When government prints money, how is it distributed to the rest of the world?
As of September 26, 2012 there was $1.3 trillion in circulation and the majority is outside the United States. The process of distribution of money begins in the printing of money by the Bureau of Engraving and Printing and they package and store the money in the Federal Reserve Vault so the Federal Reserve Banks can pick them up and distribute them. The Federal Reserve is the nation’s central banking system and its goal is to sustain economic growth. The Federal Reserve Banks decide how much money to put into circulation. There are three factors in considering the amount of money in circulation:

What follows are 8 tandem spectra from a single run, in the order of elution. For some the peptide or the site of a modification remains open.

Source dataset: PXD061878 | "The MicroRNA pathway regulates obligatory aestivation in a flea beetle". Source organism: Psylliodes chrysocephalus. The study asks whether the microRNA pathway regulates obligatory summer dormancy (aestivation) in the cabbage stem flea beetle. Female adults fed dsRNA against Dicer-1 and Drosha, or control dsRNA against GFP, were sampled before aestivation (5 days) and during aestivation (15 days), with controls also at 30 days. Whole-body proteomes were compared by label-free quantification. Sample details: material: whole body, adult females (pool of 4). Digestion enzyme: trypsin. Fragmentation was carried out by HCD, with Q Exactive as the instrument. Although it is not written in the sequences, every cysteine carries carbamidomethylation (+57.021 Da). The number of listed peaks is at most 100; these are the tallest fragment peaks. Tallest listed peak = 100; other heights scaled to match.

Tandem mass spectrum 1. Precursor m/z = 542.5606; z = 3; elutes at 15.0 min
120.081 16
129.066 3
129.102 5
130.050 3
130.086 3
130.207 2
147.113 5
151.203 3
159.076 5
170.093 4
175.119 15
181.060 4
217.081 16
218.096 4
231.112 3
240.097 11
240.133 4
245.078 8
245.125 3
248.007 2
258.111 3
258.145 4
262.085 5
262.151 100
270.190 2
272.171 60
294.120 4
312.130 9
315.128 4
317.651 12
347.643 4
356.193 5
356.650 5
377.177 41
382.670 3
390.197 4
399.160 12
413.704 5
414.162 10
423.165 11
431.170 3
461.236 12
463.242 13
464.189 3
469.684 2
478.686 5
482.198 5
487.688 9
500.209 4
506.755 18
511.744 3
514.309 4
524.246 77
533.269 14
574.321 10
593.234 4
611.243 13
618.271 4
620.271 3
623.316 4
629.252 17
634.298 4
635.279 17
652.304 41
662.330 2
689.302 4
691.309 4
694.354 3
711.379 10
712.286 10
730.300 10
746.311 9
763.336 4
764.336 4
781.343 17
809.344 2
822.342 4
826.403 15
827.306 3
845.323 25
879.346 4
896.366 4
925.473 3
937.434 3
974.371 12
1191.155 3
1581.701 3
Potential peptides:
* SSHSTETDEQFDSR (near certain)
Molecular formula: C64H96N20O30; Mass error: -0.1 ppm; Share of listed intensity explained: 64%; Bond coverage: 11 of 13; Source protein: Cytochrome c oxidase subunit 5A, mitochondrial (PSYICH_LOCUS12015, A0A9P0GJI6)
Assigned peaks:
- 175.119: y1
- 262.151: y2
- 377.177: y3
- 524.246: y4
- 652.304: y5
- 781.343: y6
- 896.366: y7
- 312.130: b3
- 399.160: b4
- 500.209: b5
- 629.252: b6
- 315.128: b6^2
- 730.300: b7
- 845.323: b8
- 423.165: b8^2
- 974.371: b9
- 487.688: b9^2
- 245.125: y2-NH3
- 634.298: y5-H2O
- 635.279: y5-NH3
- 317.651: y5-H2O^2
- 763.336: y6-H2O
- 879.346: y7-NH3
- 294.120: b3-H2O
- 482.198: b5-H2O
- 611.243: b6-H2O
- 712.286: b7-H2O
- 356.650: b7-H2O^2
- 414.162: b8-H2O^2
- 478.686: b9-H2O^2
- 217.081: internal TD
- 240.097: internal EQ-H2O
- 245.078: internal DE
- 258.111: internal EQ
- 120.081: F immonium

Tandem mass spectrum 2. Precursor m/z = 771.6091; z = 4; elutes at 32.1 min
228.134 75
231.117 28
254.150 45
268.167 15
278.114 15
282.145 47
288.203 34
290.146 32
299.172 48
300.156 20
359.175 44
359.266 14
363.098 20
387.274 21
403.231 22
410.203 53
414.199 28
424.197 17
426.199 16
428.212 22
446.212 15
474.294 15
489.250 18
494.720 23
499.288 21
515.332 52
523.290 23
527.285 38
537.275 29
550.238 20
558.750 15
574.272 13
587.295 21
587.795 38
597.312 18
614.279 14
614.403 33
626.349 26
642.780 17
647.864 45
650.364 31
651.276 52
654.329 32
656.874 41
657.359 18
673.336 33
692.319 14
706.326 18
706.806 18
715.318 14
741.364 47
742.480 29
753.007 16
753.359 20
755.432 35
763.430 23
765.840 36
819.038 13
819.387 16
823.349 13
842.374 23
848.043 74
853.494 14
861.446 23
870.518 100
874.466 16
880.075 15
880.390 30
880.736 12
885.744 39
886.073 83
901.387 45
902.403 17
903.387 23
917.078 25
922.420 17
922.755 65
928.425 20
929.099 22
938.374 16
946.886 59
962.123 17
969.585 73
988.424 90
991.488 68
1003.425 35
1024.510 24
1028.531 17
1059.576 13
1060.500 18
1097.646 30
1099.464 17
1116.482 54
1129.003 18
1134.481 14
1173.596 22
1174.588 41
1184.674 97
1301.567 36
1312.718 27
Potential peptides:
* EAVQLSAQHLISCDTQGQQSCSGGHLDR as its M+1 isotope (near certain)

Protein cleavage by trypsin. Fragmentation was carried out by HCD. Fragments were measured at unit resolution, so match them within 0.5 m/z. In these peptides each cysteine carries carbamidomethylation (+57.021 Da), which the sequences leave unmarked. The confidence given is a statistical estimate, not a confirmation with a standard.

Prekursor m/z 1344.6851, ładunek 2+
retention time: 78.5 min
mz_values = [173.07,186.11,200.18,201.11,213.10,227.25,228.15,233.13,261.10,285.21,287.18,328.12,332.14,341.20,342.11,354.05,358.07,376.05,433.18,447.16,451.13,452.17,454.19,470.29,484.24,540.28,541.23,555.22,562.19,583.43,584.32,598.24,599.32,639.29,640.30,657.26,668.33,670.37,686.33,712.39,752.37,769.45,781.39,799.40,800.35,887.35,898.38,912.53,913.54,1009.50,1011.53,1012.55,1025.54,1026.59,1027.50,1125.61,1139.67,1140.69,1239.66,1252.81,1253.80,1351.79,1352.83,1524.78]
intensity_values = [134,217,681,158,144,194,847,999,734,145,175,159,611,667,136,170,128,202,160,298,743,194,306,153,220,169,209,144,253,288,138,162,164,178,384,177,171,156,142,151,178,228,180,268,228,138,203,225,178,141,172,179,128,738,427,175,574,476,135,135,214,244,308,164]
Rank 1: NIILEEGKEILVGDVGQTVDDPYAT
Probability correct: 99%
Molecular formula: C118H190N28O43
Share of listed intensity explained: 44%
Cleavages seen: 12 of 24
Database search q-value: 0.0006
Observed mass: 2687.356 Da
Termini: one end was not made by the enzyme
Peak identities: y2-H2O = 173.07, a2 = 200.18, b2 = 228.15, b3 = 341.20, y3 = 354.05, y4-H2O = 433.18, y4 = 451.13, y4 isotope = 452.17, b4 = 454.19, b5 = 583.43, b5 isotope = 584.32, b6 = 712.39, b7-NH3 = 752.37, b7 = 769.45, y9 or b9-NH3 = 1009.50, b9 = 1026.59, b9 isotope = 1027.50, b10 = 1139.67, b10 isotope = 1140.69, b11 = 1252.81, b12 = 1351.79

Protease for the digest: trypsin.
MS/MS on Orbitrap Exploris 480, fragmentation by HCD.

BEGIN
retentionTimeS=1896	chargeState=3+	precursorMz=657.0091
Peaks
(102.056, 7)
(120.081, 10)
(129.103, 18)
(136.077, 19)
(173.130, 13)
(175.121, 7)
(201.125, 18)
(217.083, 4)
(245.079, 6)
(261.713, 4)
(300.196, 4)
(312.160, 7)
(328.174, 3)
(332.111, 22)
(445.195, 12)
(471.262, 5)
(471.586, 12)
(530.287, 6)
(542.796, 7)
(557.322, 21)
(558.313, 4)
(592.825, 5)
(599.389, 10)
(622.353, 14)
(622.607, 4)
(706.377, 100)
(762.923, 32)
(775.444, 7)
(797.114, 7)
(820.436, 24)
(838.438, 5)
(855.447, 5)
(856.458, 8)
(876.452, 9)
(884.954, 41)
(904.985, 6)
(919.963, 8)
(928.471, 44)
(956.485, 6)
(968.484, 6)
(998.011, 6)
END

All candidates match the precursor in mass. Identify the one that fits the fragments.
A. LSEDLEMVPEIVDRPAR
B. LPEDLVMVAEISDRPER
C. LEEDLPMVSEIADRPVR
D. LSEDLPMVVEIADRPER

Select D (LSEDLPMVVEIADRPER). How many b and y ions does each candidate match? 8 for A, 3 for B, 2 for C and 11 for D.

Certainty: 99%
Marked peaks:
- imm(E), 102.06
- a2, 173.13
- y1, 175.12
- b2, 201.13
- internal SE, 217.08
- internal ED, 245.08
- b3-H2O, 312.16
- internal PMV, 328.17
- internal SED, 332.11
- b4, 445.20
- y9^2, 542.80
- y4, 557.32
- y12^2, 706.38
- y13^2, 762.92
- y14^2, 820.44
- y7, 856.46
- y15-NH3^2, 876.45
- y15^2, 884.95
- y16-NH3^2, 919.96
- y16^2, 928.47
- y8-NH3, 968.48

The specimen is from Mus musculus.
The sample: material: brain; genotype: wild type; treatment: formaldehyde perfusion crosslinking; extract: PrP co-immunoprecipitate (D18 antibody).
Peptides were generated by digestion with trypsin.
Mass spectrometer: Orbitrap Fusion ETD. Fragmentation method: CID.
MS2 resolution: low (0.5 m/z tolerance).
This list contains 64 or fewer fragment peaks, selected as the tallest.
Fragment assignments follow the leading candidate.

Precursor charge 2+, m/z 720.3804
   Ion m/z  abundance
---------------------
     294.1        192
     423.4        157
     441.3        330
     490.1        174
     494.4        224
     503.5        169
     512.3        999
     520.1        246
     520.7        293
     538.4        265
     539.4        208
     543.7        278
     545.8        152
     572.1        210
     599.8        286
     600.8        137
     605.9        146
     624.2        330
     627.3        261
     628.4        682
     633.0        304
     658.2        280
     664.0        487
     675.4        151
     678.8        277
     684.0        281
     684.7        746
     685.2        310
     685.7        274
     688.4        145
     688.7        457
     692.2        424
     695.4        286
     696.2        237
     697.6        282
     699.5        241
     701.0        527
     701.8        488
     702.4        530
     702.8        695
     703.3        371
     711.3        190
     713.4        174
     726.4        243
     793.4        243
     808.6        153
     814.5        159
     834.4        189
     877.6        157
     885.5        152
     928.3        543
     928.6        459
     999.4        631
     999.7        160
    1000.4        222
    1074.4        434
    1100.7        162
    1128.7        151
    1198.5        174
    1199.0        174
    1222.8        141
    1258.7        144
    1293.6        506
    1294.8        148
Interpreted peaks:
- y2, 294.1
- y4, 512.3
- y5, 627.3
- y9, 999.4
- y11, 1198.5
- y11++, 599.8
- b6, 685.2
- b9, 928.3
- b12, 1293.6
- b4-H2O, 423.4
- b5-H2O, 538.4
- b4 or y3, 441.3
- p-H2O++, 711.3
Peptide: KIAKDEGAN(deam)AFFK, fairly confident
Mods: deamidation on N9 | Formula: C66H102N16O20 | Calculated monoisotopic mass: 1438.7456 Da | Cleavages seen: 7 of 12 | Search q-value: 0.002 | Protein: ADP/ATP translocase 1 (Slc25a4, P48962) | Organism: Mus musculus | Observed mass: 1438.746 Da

The Discount Rate: the interest rate on short-term loans the Federal Reserve charges
Reserve Requirements: the percentage of cash demand from the accounts Federal Reserve Bank
Open Market Operations: the Federal Reserve sells or buys U.S. Government securities (tradable assets) in the open market which influence interest rates, the growth of money, and the credit total.
Through the selling or buying of government bonds the central bank can either increase the money supply or decrease the money supply. When it comes to how money is distributed to the world the same concept applies. But each country also carries their own currency. To physically distribute U.S. currency, all methods are used: air, land, and sea. Banks receive bulk shipments of cash ‘directly’ or ‘indirectly.’ Banks take possession of the actual shipment when receiving directly. When a shipment is received indirectly, the bank accepts an economic equivalent such as a cash letter notification.